Ethnic minorities are also prone to underemployment. In the United States, underemployment is especially prevalent among African Americans and Latin Americans. Discrimination, lower educational attainment, and cultural differences may contribute to underemployment of minorities. For minority immigrants, language problems and limited social networks create additional barriers to adequate employment.
Several other personal characteristics may also put a person at risk for particular types of underemployment. Those with low levels of education tend to be involuntarily employed in temporary or part-time positions, whereas highly educated workers are more likely to experience overqualification. Research findings are inconsistent about age, although recent college graduates (who are highly educated but often have little work experience) and older white-collar workers (who are among the most common victims of downsizing) commonly experience underemployment. Finally, underemployment may be more prevalent in some job sectors (e.g., manufacturing) and regions (e.g., rural) than in others.
Consequences of Underemployment
Researchers consistently hypothesize a variety of negative consequences associated with underemployment, from dissatisfaction with one’s job, to higher rates of absenteeism and turnover, to poor physical and psychological health. Managers tend to avoid hiring applicants who appear overqualified because of similar predictions.
Underemployed individuals report lower levels of job satisfaction than non-underemployed individuals, particularly for facets of satisfaction that are relevant to the type of underemployment. For example, overqualified workers seem most unhappy with the work itself but are not necessarily dissatisfied with their coworkers or supervisor. Some have argued that higher education promotes lofty expectations for one’s career, making underemployment even less satisfying. Some evidence also exists that underemployment may also be associated with a relatively weak emotional attachment to the organization (called “affective commitment”).
Researchers posit that, because of a lack of motivation or commitment, underemployed workers may perform their tasks at a lower level and engage less in organizational citizenship behavior (such as working late to help a coworker finish a project). In some cases, however, the reverse could be true. For example, temporary workers who prefer a permanent work arrangement with the organization may be highly motivated to perform at a higher level and/or engage in citizenship behaviors to maximize the chances that they will be offered a permanent position. Unfortunately, practically no data exist on the relation between underemployment and either type of job performance.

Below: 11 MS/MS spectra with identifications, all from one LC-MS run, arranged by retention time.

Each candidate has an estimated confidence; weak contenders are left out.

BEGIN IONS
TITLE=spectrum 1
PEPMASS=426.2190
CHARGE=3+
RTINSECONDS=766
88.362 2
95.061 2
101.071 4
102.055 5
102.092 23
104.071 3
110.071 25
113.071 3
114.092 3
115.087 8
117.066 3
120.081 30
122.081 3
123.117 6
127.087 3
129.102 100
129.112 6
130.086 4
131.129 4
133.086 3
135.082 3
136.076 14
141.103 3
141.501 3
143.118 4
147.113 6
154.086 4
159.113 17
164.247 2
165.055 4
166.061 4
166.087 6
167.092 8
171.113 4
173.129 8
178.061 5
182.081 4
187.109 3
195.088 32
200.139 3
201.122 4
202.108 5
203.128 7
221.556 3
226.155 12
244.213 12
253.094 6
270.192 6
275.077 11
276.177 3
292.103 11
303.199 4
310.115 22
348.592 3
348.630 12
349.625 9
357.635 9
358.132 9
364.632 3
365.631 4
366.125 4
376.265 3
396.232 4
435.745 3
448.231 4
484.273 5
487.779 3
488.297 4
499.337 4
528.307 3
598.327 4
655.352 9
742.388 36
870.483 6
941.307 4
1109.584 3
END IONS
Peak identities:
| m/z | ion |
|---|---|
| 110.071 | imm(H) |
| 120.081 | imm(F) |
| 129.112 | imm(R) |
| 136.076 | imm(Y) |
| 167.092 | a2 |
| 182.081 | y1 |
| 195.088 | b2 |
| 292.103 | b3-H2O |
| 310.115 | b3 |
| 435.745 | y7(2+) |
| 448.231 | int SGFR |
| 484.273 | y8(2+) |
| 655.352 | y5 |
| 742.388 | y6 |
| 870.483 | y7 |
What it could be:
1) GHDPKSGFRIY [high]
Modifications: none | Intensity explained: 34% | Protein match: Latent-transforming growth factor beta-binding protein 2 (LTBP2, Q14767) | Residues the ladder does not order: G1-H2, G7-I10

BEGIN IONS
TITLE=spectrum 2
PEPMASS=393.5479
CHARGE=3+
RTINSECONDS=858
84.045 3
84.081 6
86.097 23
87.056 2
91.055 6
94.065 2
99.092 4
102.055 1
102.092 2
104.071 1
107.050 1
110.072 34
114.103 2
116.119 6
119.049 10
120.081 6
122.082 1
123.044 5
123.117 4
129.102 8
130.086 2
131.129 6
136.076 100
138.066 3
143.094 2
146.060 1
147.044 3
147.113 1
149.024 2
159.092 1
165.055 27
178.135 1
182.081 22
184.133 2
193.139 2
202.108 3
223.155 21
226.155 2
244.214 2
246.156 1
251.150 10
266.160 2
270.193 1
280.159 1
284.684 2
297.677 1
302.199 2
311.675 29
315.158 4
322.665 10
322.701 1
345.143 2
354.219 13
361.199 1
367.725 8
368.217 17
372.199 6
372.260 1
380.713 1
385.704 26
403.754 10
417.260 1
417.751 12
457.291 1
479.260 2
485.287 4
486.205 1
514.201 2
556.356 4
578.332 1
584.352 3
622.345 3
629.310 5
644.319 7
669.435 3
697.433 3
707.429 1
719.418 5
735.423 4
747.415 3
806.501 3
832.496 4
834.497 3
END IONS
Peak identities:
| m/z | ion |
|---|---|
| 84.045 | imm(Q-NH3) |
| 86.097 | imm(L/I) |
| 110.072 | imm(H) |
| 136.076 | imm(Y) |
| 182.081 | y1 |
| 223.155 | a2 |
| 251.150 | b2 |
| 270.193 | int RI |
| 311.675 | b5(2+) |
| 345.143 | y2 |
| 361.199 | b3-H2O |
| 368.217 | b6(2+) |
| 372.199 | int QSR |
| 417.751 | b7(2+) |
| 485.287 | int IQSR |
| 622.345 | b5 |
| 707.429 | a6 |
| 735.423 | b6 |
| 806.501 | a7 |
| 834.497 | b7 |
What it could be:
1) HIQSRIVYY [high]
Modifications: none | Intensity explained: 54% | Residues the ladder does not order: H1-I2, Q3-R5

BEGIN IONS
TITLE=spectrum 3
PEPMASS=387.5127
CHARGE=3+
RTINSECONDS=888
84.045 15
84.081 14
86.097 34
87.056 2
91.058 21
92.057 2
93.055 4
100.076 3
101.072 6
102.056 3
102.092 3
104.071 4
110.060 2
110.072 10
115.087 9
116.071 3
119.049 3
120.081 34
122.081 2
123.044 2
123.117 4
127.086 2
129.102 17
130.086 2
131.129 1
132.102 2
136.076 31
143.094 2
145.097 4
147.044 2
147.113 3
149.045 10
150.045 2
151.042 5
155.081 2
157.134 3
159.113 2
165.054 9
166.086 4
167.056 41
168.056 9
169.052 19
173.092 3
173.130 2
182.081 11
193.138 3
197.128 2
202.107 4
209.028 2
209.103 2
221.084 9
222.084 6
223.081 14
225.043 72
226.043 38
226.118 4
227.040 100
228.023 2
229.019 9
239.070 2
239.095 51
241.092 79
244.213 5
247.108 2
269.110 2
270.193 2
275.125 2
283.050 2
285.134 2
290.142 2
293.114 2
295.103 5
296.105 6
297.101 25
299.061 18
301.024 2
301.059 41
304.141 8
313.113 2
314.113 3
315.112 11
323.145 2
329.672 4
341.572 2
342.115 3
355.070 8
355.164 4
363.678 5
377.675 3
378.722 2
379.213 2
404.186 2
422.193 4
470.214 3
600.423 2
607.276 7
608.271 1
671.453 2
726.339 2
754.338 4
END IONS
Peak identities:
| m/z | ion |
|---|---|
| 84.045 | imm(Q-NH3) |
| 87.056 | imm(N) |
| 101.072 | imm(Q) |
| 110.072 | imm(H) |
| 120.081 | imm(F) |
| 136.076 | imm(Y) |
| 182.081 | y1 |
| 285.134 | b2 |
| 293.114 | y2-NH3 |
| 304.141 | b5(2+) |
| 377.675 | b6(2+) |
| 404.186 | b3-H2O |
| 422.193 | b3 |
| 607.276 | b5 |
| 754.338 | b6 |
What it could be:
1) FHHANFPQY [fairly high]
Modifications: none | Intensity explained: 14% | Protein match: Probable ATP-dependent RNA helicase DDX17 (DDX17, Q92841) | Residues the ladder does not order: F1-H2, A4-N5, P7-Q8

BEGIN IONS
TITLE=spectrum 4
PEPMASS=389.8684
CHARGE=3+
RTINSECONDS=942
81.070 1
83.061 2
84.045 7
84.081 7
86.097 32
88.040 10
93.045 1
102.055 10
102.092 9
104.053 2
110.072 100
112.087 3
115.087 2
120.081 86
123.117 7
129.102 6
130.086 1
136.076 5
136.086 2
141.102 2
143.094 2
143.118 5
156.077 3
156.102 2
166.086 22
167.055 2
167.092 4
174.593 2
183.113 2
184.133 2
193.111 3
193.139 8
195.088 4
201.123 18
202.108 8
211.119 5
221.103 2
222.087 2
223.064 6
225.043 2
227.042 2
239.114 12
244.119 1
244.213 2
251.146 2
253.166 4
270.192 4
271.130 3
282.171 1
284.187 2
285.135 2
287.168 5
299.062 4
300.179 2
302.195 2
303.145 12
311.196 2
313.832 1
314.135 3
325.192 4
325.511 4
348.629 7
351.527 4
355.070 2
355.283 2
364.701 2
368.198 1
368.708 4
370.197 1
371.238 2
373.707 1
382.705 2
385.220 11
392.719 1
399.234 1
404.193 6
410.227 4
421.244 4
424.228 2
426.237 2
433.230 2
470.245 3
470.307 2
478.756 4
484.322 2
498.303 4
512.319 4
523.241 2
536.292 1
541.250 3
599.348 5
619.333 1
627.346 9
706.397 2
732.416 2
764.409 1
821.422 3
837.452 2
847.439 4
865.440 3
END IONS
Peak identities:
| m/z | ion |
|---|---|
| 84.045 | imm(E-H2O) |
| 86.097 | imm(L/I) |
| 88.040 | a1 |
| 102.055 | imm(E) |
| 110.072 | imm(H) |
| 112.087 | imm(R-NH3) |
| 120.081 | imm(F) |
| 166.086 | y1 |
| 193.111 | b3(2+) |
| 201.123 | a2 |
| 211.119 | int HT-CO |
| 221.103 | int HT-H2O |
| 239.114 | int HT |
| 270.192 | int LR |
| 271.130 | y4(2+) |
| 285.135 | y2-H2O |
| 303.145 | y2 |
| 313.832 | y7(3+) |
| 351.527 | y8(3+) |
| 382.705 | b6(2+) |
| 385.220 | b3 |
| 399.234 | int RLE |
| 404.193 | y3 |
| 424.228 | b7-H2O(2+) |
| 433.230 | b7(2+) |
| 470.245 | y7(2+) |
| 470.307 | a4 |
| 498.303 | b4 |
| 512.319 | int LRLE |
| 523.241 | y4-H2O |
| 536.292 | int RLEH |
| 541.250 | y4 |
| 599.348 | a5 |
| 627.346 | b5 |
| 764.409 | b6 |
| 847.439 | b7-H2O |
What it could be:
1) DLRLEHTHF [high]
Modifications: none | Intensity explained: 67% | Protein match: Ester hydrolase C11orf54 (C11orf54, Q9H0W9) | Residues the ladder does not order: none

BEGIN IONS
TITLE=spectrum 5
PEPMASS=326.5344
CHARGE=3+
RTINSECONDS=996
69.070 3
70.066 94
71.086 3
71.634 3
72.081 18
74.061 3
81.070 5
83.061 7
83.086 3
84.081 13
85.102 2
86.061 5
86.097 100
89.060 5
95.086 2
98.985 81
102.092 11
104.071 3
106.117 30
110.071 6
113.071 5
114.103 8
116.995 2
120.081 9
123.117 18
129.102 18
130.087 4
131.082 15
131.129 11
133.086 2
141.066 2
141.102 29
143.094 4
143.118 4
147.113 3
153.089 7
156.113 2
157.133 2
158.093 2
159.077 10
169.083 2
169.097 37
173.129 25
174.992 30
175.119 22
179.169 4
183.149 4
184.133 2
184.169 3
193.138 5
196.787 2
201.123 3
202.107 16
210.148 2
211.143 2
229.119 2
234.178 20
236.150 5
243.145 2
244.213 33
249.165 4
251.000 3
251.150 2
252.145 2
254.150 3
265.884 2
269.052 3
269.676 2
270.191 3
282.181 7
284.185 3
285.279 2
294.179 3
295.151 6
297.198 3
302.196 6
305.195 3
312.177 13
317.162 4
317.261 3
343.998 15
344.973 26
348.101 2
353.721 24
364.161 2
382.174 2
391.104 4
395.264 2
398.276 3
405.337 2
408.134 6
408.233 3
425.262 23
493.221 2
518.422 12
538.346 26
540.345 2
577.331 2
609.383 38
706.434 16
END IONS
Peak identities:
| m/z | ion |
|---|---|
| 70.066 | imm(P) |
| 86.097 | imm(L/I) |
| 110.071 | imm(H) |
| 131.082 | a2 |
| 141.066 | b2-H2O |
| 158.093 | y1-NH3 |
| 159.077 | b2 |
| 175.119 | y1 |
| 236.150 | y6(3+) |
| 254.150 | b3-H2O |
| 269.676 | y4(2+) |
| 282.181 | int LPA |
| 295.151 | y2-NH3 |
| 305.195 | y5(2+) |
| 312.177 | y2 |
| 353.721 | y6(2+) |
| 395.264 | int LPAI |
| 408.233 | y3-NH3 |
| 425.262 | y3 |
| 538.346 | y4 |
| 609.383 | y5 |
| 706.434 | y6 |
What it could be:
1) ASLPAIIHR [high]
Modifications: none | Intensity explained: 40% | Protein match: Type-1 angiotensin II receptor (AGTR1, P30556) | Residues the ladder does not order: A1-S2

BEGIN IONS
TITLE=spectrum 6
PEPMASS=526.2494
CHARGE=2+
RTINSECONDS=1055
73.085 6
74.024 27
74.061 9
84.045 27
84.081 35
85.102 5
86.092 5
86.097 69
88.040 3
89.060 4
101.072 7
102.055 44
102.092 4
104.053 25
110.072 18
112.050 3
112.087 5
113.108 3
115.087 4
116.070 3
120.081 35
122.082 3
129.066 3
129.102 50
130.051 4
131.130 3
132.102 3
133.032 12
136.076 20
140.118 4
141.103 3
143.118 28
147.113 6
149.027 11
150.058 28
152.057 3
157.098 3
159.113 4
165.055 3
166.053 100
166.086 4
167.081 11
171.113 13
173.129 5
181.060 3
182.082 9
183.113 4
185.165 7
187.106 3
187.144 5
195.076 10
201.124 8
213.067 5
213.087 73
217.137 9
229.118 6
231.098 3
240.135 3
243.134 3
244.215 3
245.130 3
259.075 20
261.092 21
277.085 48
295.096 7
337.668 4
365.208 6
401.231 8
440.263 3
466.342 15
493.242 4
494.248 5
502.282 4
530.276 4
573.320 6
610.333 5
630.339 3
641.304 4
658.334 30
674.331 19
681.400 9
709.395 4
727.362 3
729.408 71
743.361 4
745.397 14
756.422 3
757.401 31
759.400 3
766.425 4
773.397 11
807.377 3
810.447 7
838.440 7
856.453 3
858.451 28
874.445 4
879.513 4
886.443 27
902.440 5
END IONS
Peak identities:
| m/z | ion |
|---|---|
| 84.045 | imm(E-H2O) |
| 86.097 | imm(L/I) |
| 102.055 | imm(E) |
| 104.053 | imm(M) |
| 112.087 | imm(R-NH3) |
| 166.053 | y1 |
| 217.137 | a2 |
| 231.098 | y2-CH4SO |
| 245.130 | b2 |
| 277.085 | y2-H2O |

Some early evidence suggests that underemployment correlates with higher rates of absenteeism, intentions to quit one’s job, and job search behavior. Other research has found that local levels of underemployment may discourage some groups from seeking work or changing jobs. However, at this time, the proposition that underemployment will predict actual turnover behavior remains untested. This is surprising, as researchers and managers commonly predict that the underemployed (particularly overqualified workers) are particularly likely to search for more adequate employment and leave their present jobs.
Research shows that underemployment, whether it is involuntary part-time employment, underpayment, or intermittent employment, has negative psychological and behavioral effects, including low self-esteem, stress, substance abuse, health problems, and depression. In fact, being underemployed may be as traumatic and damaging as being out of work entirely. Also, in some cases, the relationship between underemployment and mental health may be bi-directional, with factors such as low self-esteem placing the individual at greater risk for underemployment, which then may produce further negative psychological effects.
Potential Solutions to Underemployment
Underemployment is a complex phenomenon, prevalent across the globe and influenced by myriad factors at the personal, organizational, and societal levels. Many researchers argue that the problem is due largely to the lack of skilled, full-time, and permanent jobs, rather than an underskilled workforce.
Organizational practices, such as regular layoffs and the shipping of manufacturing jobs to countries where labor is less expensive, may play a role, as might industry restructuring toward service-sector jobs. The many potential causes of underemployment require solutions at every level, from vocational programs, which aid job seekers in identifying appropriate positions, to government initiatives, which promote the creation of high-quality jobs.
Douglas C. Maynard